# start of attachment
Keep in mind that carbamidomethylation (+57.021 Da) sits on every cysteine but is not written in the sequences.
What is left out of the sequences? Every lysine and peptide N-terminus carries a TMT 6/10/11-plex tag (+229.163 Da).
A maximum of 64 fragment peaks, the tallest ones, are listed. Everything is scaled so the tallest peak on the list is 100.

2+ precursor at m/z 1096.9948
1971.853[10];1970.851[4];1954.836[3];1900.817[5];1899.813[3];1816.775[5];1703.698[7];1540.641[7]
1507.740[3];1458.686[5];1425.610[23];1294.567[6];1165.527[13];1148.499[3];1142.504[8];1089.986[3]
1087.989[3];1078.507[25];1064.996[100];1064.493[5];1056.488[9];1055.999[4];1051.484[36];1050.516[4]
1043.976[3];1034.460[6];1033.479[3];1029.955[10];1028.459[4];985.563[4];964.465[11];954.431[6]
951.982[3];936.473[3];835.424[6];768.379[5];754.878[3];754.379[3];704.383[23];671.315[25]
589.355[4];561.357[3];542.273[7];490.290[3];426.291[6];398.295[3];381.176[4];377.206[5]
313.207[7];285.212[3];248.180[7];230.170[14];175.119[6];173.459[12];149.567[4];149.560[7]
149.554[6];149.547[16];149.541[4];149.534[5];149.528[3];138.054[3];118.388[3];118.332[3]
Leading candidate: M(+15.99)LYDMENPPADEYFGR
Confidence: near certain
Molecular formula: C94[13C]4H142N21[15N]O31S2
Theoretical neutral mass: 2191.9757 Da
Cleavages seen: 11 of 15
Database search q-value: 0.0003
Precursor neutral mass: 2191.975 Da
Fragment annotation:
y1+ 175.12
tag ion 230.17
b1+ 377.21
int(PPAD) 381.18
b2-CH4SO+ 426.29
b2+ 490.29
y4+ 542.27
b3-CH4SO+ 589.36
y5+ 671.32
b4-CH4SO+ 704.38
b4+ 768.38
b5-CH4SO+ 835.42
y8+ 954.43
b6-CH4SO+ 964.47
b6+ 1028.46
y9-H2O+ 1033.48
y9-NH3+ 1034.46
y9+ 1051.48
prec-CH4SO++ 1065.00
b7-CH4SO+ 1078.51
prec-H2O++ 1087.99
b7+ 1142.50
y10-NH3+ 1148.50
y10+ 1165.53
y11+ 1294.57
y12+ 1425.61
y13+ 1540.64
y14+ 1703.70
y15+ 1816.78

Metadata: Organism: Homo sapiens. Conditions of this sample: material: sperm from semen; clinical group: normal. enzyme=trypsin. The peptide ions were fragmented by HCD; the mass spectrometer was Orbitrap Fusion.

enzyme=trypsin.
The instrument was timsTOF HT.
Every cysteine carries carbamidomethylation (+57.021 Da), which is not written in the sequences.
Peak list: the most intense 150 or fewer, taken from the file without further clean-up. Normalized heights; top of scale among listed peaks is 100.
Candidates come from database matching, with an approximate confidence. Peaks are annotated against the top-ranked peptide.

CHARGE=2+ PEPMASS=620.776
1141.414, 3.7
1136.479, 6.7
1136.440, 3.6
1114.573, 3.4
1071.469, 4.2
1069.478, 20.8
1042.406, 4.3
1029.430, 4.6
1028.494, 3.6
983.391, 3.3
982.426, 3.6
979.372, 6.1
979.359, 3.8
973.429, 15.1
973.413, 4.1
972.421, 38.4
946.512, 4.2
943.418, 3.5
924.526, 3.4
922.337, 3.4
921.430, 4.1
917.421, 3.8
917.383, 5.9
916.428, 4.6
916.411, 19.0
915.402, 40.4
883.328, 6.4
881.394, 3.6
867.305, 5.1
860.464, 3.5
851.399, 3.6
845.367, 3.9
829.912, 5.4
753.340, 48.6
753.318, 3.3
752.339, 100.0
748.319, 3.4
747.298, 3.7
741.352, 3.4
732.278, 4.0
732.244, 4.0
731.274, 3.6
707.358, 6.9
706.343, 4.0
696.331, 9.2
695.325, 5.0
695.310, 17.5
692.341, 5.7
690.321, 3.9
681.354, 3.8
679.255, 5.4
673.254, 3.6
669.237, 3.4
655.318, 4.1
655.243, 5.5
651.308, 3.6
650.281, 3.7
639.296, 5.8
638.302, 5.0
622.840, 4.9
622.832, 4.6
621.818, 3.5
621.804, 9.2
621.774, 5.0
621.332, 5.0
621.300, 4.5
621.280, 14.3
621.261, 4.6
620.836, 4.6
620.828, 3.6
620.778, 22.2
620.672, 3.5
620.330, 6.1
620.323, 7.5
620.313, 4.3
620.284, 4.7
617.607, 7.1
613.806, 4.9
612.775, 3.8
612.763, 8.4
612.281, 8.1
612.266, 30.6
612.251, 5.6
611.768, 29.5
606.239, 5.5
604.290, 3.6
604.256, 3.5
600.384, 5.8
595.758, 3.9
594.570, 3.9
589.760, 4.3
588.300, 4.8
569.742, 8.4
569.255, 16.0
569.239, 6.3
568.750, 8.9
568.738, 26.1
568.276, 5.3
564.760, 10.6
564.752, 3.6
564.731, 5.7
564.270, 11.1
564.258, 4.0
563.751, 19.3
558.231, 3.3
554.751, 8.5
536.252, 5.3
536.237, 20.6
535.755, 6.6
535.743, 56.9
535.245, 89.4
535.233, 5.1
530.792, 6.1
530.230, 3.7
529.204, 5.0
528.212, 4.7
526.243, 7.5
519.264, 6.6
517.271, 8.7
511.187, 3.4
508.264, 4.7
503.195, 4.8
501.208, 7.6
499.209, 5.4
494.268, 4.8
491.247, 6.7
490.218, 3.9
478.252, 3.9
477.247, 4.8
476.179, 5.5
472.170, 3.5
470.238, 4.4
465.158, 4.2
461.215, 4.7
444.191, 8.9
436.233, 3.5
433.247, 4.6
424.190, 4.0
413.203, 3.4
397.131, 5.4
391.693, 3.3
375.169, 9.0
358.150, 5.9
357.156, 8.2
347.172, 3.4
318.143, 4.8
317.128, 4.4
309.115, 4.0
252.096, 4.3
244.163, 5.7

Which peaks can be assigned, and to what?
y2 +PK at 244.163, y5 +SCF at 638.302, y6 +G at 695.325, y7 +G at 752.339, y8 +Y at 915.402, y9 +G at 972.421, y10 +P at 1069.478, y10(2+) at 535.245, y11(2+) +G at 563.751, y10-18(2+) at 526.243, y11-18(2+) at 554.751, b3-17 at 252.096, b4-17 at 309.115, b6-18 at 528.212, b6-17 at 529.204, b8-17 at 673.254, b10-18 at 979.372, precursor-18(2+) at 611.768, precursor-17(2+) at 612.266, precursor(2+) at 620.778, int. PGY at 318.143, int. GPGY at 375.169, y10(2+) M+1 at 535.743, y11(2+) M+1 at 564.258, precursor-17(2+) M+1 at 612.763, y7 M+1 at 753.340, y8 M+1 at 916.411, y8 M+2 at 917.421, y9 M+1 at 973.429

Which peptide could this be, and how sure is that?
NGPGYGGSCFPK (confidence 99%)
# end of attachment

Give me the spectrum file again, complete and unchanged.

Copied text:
Keep in mind that carbamidomethylation (+57.021 Da) sits on every cysteine but is not written in the sequences.
What is left out of the sequences? Every lysine and peptide N-terminus carries a TMT 6/10/11-plex tag (+229.163 Da).
A maximum of 64 fragment peaks, the tallest ones, are listed. Everything is scaled so the tallest peak on the list is 100.

2+ precursor at m/z 1096.9948
1971.853[10];1970.851[4];1954.836[3];1900.817[5];1899.813[3];1816.775[5];1703.698[7];1540.641[7]
1507.740[3];1458.686[5];1425.610[23];1294.567[6];1165.527[13];1148.499[3];1142.504[8];1089.986[3]
1087.989[3];1078.507[25];1064.996[100];1064.493[5];1056.488[9];1055.999[4];1051.484[36];1050.516[4]
1043.976[3];1034.460[6];1033.479[3];1029.955[10];1028.459[4];985.563[4];964.465[11];954.431[6]
951.982[3];936.473[3];835.424[6];768.379[5];754.878[3];754.379[3];704.383[23];671.315[25]
589.355[4];561.357[3];542.273[7];490.290[3];426.291[6];398.295[3];381.176[4];377.206[5]
313.207[7];285.212[3];248.180[7];230.170[14];175.119[6];173.459[12];149.567[4];149.560[7]
149.554[6];149.547[16];149.541[4];149.534[5];149.528[3];138.054[3];118.388[3];118.332[3]
Leading candidate: M(+15.99)LYDMENPPADEYFGR
Confidence: near certain
Molecular formula: C94[13C]4H142N21[15N]O31S2
Theoretical neutral mass: 2191.9757 Da
Cleavages seen: 11 of 15
Database search q-value: 0.0003
Precursor neutral mass: 2191.975 Da
Fragment annotation:
y1+ 175.12
tag ion 230.17
b1+ 377.21
int(PPAD) 381.18
b2-CH4SO+ 426.29
b2+ 490.29
y4+ 542.27
b3-CH4SO+ 589.36
y5+ 671.32
b4-CH4SO+ 704.38
b4+ 768.38
b5-CH4SO+ 835.42
y8+ 954.43
b6-CH4SO+ 964.47
b6+ 1028.46
y9-H2O+ 1033.48
y9-NH3+ 1034.46
y9+ 1051.48
prec-CH4SO++ 1065.00
b7-CH4SO+ 1078.51
prec-H2O++ 1087.99
b7+ 1142.50
y10-NH3+ 1148.50
y10+ 1165.53
y11+ 1294.57
y12+ 1425.61
y13+ 1540.64
y14+ 1703.70
y15+ 1816.78

Metadata: Organism: Homo sapiens. Conditions of this sample: material: sperm from semen; clinical group: normal. enzyme=trypsin. The peptide ions were fragmented by HCD; the mass spectrometer was Orbitrap Fusion.

enzyme=trypsin.
The instrument was timsTOF HT.
Every cysteine carries carbamidomethylation (+57.021 Da), which is not written in the sequences.
Peak list: the most intense 150 or fewer, taken from the file without further clean-up. Normalized heights; top of scale among listed peaks is 100.
Candidates come from database matching, with an approximate confidence. Peaks are annotated against the top-ranked peptide.

CHARGE=2+ PEPMASS=620.776
1141.414, 3.7
1136.479, 6.7
1136.440, 3.6
1114.573, 3.4
1071.469, 4.2
1069.478, 20.8
1042.406, 4.3
1029.430, 4.6
1028.494, 3.6
983.391, 3.3
982.426, 3.6
979.372, 6.1
979.359, 3.8
973.429, 15.1
973.413, 4.1
972.421, 38.4
946.512, 4.2
943.418, 3.5
924.526, 3.4
922.337, 3.4
921.430, 4.1
917.421, 3.8
917.383, 5.9
916.428, 4.6
916.411, 19.0
915.402, 40.4
883.328, 6.4
881.394, 3.6
867.305, 5.1
860.464, 3.5
851.399, 3.6
845.367, 3.9
829.912, 5.4
753.340, 48.6
753.318, 3.3
752.339, 100.0
748.319, 3.4
747.298, 3.7
741.352, 3.4
732.278, 4.0
732.244, 4.0
731.274, 3.6
707.358, 6.9
706.343, 4.0
696.331, 9.2
695.325, 5.0
695.310, 17.5
692.341, 5.7
690.321, 3.9
681.354, 3.8
679.255, 5.4
673.254, 3.6
669.237, 3.4
655.318, 4.1
655.243, 5.5
651.308, 3.6
650.281, 3.7
639.296, 5.8
638.302, 5.0
622.840, 4.9
622.832, 4.6
621.818, 3.5
621.804, 9.2
621.774, 5.0
621.332, 5.0
621.300, 4.5
621.280, 14.3
621.261, 4.6
620.836, 4.6
620.828, 3.6
620.778, 22.2
620.672, 3.5
620.330, 6.1
620.323, 7.5
620.313, 4.3
620.284, 4.7
617.607, 7.1
613.806, 4.9
612.775, 3.8
612.763, 8.4
612.281, 8.1
612.266, 30.6
612.251, 5.6
611.768, 29.5
606.239, 5.5
604.290, 3.6
604.256, 3.5
600.384, 5.8
595.758, 3.9
594.570, 3.9
589.760, 4.3
588.300, 4.8
569.742, 8.4
569.255, 16.0
569.239, 6.3
568.750, 8.9
568.738, 26.1
568.276, 5.3
564.760, 10.6
564.752, 3.6
564.731, 5.7
564.270, 11.1
564.258, 4.0
563.751, 19.3
558.231, 3.3
554.751, 8.5
536.252, 5.3
536.237, 20.6
535.755, 6.6
535.743, 56.9
535.245, 89.4
535.233, 5.1
530.792, 6.1
530.230, 3.7
529.204, 5.0
528.212, 4.7
526.243, 7.5
519.264, 6.6
517.271, 8.7
511.187, 3.4
508.264, 4.7
503.195, 4.8
501.208, 7.6
499.209, 5.4
494.268, 4.8
491.247, 6.7
490.218, 3.9
478.252, 3.9
477.247, 4.8
476.179, 5.5
472.170, 3.5
470.238, 4.4
465.158, 4.2
461.215, 4.7
444.191, 8.9
436.233, 3.5
433.247, 4.6
424.190, 4.0
413.203, 3.4
397.131, 5.4
391.693, 3.3
375.169, 9.0
358.150, 5.9
357.156, 8.2
347.172, 3.4
318.143, 4.8
317.128, 4.4
309.115, 4.0
252.096, 4.3
244.163, 5.7

Which peaks can be assigned, and to what?
y2 +PK at 244.163, y5 +SCF at 638.302, y6 +G at 695.325, y7 +G at 752.339, y8 +Y at 915.402, y9 +G at 972.421, y10 +P at 1069.478, y10(2+) at 535.245, y11(2+) +G at 563.751, y10-18(2+) at 526.243, y11-18(2+) at 554.751, b3-17 at 252.096, b4-17 at 309.115, b6-18 at 528.212, b6-17 at 529.204, b8-17 at 673.254, b10-18 at 979.372, precursor-18(2+) at 611.768, precursor-17(2+) at 612.266, precursor(2+) at 620.778, int. PGY at 318.143, int. GPGY at 375.169, y10(2+) M+1 at 535.743, y11(2+) M+1 at 564.258, precursor-17(2+) M+1 at 612.763, y7 M+1 at 753.340, y8 M+1 at 916.411, y8 M+2 at 917.421, y9 M+1 at 973.429

Which peptide could this be, and how sure is that?
NGPGYGGSCFPK (confidence 99%)